When Joe came to visit that night, they wouldn’t let us visit off-unit as we usually did. The charge nurse, Phil, had a rather odd look on his face. Like I’d committed some terrible crime. Joe kept asking what the holdup was, why couldn’t I get the usual pass? I recall there was no explanation at the time but I was told that the nurse would speak to me about it later.
I’m trying to recall the nurse’s name, but I’m at a loss. Gloria? No. It was somewhat ethnic-sounding, Italian or Hispanic, but I wasn’t sure. It will come to me. She was petite and dark, rather pretty, with a strategically-placed dark mole on her face. Why do patients always notice moles on staff? I’ll never know.
She told me the following, “I noticed you went to the bathroom right after eating.” I agreed, I had. What was she getting at? I hadn’t gone in there to hang myself. What was the deal?
She accused me of vomiting up my meal. I told her this wasn’t true. She accused me of lying. After that, they kept my bathroom door locked. My poor roommate had no clue why. The doctor went along with it. Once, I had to go pee badly, and begged to be allowed to do so. That doctor instructed the staff, “Watch her like a hawk! She’s VERY sneaky!”
That as so humiliating, since I had never vomited, and was telling the truth. I hated what they were doing to me. It was now the year 2000, and I’d had ED now for 20 years. So they actually thought a brief course of forced ED “care” would cure me? Apparently so. I recall one day this doctor announced to me, “We’re raising your Seroquel.” I went along with it. Why should I doubt a doctor? They knew best, didn’t they? I took the pills when they gave them to me. My dose was raised to 600.
I used to see them all coming out of their meetings. They’d finish up their conversations right there in the hallway. I happen to recall this doctor rubbing her hands together and saying, “She’ll never know.” I had a feeling she was talking about me, because she was speaking to the other members of my “team.” I believe this included the medical student. I remember watching them, wondering what the heck this all meant.
I knew, by staff’s reaction when I stepped on the scale not long after, that they were pleased that I was gaining weight. I didn’t say a word. I wanted to be polite. I wondered, though, why it was that my weight shot up ten pounds so quickly. I was immediately pronounced “cured” and let out of there.
I only took one class the next semester, Spring 2001, but did well. I always did well for whatever reason. I had an excellent instructor who pushed us hard. I published Breakdown Lane, Traveled, on her encouragement. This was a compilation of my own writings. The book was released in 2002. Meanwhile, I had a new psychiatrist and new therapist.
I wondered why I kept gaining weight. By the end of 2002, I’d gained 20 pounds, with no real explanation. I felt sluggish, too, and was having trouble writing. I never admitted it to anyone. I didn’t even tell Joe. I wondered if I was losing it. I was scared that maybe I was somehow weakening or losing my intellectual ability. My grades stayed good, so no one really knew how frustrated I was. By graduation, I weighed 130 or 140. My self esteem was in the pits. It was right after that that Joe died. It was hard to eat, but still, I kept gaining. By the beginning of grad school in January 2004, I was decidedly chubby, for want of a better word. It got harder and harder to exercise. I can’t say I flourished during my first two semesters. I got by. I was so frustrated, worrying that I’d never again be the writer I once was.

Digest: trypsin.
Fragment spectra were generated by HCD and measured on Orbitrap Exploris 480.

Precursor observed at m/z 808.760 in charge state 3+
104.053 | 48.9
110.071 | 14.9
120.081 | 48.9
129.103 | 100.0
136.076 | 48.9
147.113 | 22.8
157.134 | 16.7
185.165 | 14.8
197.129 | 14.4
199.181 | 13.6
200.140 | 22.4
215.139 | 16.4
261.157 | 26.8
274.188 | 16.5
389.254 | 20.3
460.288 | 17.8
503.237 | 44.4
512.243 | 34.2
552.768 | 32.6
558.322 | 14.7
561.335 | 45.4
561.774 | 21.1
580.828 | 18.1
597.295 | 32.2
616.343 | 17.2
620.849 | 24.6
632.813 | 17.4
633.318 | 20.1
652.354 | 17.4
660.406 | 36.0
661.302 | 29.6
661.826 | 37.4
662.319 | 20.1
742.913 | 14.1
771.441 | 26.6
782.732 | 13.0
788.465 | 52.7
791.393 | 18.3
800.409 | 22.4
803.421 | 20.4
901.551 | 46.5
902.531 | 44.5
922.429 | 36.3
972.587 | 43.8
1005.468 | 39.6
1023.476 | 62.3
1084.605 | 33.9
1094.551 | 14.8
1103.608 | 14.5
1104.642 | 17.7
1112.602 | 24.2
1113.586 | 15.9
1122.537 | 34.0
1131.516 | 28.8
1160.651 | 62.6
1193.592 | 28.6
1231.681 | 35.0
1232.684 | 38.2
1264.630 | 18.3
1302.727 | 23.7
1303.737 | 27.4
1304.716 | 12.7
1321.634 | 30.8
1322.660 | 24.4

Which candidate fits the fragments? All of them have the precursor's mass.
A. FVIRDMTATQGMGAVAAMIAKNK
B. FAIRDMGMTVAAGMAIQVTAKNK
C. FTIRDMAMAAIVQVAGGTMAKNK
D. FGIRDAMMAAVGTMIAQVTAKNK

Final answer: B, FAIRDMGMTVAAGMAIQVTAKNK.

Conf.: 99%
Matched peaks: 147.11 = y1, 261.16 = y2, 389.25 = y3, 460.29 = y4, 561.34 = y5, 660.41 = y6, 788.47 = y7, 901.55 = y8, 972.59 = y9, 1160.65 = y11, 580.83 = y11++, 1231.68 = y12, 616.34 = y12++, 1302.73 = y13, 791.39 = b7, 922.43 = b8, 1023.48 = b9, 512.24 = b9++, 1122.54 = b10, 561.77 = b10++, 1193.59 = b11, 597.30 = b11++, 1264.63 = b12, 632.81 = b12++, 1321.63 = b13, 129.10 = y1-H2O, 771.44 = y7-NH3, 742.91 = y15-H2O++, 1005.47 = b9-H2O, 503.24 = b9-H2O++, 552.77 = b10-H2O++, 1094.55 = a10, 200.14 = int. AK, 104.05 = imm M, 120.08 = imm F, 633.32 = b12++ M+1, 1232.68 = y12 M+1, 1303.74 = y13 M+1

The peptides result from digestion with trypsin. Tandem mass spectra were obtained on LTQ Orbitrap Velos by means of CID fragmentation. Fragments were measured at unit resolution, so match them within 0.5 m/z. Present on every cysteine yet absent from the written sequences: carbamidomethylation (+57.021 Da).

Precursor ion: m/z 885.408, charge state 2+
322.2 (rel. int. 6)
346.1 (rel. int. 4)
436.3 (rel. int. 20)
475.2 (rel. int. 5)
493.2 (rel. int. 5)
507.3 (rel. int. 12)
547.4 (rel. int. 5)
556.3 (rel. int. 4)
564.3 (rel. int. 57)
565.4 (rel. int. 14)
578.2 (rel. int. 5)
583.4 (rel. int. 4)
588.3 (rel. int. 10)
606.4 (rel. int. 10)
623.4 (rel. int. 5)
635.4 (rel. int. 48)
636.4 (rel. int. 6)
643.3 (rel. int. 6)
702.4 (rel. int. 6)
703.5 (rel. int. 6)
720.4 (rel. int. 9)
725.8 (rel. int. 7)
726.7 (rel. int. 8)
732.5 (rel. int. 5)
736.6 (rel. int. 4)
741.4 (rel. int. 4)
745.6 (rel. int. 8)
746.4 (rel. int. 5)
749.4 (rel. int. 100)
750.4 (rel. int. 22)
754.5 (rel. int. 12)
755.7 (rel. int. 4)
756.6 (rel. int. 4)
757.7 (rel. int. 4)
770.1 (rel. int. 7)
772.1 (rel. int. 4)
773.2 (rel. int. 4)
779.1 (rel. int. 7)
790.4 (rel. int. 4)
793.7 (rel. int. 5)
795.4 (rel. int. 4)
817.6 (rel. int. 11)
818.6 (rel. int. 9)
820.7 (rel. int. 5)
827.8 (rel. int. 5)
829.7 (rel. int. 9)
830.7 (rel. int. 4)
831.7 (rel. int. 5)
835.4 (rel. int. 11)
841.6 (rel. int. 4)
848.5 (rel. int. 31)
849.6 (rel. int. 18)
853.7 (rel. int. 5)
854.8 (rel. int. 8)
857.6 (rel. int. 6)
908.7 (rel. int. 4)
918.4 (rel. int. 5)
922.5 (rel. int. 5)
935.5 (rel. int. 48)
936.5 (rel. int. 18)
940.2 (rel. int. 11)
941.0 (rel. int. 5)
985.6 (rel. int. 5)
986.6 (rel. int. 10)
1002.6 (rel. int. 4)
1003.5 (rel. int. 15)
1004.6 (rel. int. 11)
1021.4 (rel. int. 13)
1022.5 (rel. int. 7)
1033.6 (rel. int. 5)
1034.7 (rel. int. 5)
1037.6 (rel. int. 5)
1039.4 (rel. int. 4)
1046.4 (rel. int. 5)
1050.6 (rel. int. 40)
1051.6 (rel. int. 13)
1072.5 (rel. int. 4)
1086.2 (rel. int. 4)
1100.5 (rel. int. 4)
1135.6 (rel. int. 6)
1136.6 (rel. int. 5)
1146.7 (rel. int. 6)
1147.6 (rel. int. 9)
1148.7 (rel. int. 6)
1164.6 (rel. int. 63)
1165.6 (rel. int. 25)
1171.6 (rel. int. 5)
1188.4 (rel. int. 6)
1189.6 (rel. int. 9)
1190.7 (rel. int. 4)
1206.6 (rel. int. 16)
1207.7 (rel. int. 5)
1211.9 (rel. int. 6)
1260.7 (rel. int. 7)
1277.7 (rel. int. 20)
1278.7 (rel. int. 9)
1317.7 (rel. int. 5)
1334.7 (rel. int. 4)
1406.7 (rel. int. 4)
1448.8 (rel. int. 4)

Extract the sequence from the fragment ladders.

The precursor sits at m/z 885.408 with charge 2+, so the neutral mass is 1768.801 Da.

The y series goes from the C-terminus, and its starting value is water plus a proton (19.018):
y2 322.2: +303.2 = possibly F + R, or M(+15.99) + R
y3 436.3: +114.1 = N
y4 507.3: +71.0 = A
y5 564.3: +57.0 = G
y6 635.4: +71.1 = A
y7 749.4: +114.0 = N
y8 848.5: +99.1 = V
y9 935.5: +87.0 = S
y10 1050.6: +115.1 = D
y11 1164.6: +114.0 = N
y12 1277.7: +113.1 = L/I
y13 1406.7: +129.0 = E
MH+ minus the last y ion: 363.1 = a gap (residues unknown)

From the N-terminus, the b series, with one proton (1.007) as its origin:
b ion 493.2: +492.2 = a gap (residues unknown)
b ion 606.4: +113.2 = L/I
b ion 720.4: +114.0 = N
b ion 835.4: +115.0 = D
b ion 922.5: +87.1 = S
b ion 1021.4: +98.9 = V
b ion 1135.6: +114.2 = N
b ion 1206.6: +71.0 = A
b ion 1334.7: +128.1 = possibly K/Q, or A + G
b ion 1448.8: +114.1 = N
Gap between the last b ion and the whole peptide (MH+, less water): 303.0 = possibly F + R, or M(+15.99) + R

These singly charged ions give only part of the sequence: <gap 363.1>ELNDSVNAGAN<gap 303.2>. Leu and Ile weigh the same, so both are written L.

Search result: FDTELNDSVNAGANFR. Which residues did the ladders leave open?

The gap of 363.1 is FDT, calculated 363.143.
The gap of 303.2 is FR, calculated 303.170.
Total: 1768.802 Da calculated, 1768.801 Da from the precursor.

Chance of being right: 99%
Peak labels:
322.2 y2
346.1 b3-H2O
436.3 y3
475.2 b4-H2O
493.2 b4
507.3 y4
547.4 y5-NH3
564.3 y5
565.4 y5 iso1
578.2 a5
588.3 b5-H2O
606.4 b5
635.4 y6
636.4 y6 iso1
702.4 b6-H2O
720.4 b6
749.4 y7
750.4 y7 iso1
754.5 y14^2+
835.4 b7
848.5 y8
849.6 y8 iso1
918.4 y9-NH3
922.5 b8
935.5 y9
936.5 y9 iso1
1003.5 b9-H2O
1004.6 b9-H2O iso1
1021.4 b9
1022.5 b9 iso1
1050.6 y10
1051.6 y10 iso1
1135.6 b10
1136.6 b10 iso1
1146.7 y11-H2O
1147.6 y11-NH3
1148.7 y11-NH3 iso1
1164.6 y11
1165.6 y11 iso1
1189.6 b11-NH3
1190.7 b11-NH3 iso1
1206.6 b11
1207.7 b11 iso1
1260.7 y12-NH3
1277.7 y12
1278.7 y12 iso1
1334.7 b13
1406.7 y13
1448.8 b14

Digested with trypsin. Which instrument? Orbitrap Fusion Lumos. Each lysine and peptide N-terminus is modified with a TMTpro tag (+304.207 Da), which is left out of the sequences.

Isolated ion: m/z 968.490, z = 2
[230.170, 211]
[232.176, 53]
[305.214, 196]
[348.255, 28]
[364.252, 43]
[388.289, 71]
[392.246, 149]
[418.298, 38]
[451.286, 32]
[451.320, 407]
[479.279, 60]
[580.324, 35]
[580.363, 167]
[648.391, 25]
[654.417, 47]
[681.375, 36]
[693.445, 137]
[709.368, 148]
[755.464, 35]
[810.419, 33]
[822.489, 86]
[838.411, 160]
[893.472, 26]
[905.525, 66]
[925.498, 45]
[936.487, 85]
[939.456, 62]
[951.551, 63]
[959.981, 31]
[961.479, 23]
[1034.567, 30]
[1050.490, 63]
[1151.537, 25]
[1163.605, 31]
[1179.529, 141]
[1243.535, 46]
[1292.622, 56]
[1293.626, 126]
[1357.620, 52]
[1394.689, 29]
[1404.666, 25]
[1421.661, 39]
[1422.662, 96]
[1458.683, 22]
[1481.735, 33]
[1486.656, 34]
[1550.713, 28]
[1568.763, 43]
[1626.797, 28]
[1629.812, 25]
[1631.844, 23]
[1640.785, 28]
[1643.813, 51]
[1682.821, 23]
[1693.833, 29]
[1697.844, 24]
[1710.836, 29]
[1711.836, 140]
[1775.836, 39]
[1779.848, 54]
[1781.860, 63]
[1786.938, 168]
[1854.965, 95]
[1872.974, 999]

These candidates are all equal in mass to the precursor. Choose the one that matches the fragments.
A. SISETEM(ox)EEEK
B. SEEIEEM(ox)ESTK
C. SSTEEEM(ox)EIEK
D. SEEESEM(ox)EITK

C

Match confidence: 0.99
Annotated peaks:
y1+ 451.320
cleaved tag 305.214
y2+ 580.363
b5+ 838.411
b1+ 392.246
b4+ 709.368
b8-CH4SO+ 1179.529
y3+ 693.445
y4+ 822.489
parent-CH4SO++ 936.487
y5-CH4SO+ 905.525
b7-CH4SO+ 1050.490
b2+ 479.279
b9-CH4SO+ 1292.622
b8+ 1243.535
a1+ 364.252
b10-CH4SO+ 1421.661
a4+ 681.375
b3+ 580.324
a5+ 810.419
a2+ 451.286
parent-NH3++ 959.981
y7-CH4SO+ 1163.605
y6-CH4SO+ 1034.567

I was hospitalized in the middle of second term, that fall, October I believe. This was when my dosage was raised to 900 daily. it was supposed to be 800, but the doctor arbitrarily changed it to 900, stating that it would be “fewer pills to take.” My grad school allowed me to take an extension on the semester. I had the option of coming to the winter residency. I did so, 50 pounds heavier than I had been six months earlier. I was at my highest weight, around 200 pounds (I’m 5 foot 1 inch tall).
I felt like a complete failure. I was miserable. During that residency I thought more about my weight than I did about writing. Twice, I was bullied by other students over my weight. These were not writing students, but students from another program.
“What are you eating? You shouldn’t be eating that!”
“All fat people are pigs!”
“Yeah, pigs that can’t control themselves!”
“That combination will make you fat! Why don’t you listen?”
“She takes antipsychotic drugs! Anyone that stupid deserves to be fat!”
Yes, these were fully grown adults, several of them, bullying another fully grown adult.
I was so ashamed. I wanted to cry, but didn’t dare. It took me years before I admitted this to anyone. People told me that I should officially inform the school that this had occurred, but I have yet to do so after all these years.
I rarely left my apartment. I hid in shame, trying to cover myself. Once, I made the mistake of going to get my mail when others were hanging around the mailbox. One loud lady said, “What happened to Julie? She got fat!” She said this so loudly. I was so embarrassed that I bolted out of there.
Why was I fat? Why? I went online and found out. It was the Seroquel!
During Dr. Pearson’s maternity leave, my knee gave out from the strain. I couldn’t even stand up. I will never forget what I went through. I borrowed a wheelchair. The sides of the wheelchair popped apart because I was too fat for it. I spent three months totally alone, a shut in, unable to walk at all.
When Pearson came back from maternity leave, looking all toned from multiple sessions at the gym, I hobbled in there using a walker. I’ll never forget her words, “Julie, I didn’t know you use a walker now.” What? Did she expect me to stay on the drug until I couldn’t even get out of bed?
I told Dr. Pearson that this was it. I HAD to get off Seroquel. She insisted I’d become “unstable.” But since I was at an unhealthy weight, didn’t it make sense? I was so unhappy.
She tapered me off, putting me on Thorazine instead. I’d say I didn’t have any problems getting off Seroquel. I was so overjoyed when I finally started to see the scale go down. M knee healed. I was so happy. I noticed I could write again! I returned to grad school in the beginning of 2007. I kept losing weight. I think of it as “revenge anorexia.” By graduation in mid=2009, I weighed 95 pounds.
That’s my Seroquel story, a rather long version. I was shocked that in 2013, Dr. Pearson insisted I’d been “so happy” on Seroquel. I was shocked to hear this. I realized that she had long ago stopped listening, and that our relationship had eroded. I didn’t want to see her anymore. My last session, after 12 years, was July 10, 2013. I felt free. Free of her, but not free from all the other ordeals I had to face.